Snow does more than brighten the landscape and encourage us to prepare for spring gardening. Snow can yield some great benefits to your soil.
Remember how snow is sometimes called poor man’s mulch? Well, it’s also known as poor man’s fertilizer.
Is this old wives' tale stuff?
Truth be told, snow contains nitrogen and other particulates like sulfur, which it casually collects during its 20-minute journey to earth. However, so do rain, sleet, hail and, believe it or not, lightning.
While rain and lightning contain more nitrogen than snow, statistics from agricultural studies estimate that as a result of snow and rainfall averages, between 2 to 12 pounds of nitrogen are deposited per acre in the U.S. per year. (Though how scientists measure such things, I haven’t a clue.)
Of the three, snow is the best form of natural nitrogen. Not only does it allow the necessary chemical reactions to take place in the soil (things that happen while we sleep), it also protects micronutrients and bacteria by blanketing the ground.
There is something else that happens when it snows. According to Anchorage garden writer Jeff Lowenfels, “Nitrogen is deposited by the snow and absorbed either into the soil food web residing and active at low temperatures or by plants as a result of nitrogen fixation, a microbial activity which, astonishingly enough, can take place even at low temperatures.”
As we know, a blanket of snow, when the ground is frozen, is like a layer of protective mulch. It insulates and thus protects both the soil and the plants from desiccating winds and damaging freeze-thaw conditions.
But here’s the thing: If the ground is saturated, as it often is in Kodiak, the rain runs off; if the ground is frozen, the snowmelt will also run off and most of the nutrients will not be absorbed. In the spring, however, when Mother Earth has thawed and we have snowfall, this blanket of snow does two things: It protects newly emerging plants and leaches nutrients like nitrogen slowly, as it melts into the earth.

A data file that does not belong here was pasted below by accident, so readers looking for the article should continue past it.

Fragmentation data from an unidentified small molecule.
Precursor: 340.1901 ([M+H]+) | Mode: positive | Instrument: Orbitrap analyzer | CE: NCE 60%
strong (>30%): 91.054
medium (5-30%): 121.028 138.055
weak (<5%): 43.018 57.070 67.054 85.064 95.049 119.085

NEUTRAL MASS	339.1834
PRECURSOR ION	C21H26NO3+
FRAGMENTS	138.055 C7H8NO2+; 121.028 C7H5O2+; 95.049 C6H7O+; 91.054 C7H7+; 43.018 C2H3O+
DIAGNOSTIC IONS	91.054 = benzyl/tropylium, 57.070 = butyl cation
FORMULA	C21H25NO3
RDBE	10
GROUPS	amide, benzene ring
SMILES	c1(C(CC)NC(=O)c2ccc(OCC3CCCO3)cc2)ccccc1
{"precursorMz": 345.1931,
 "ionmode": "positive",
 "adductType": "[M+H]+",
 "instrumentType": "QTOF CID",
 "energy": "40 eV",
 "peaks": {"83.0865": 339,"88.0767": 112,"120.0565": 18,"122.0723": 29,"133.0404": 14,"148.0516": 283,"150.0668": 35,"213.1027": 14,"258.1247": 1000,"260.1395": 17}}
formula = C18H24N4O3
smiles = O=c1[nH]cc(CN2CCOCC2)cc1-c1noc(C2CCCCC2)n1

That said, here is a plug for soil that’s been enriched with compost. It creates what’s called “good tilth.” Soils with good tilth have large pore spaces that act like highways for proper air and water movement. Roots only grow where the soil tilth allows for adequate levels of soil oxygen. In Kodiak, our “butter clay” soil is dense, low in pH and lacking in these pore spaces.
Thus, the soil is unable to hold a healthy supply of water and nutrients — that is, until the soil’s tilth is improved by improving it with organic materials, something that chemical fertilizers can not do.
Spring bulbs such as tulips, crocus and garlic that need cold temperatures to grow can benefit from a cover of snow, which provides moisture and fertilization and prevents frost heave. So if you see your neighbor heaping snow on garden beds planted with bulbs or around newly planted trees, he or she is not crazy.
Besides, we only have to look at a poor salmonberry season and think back to how often this occurs when we have a deep freeze with no snow cover.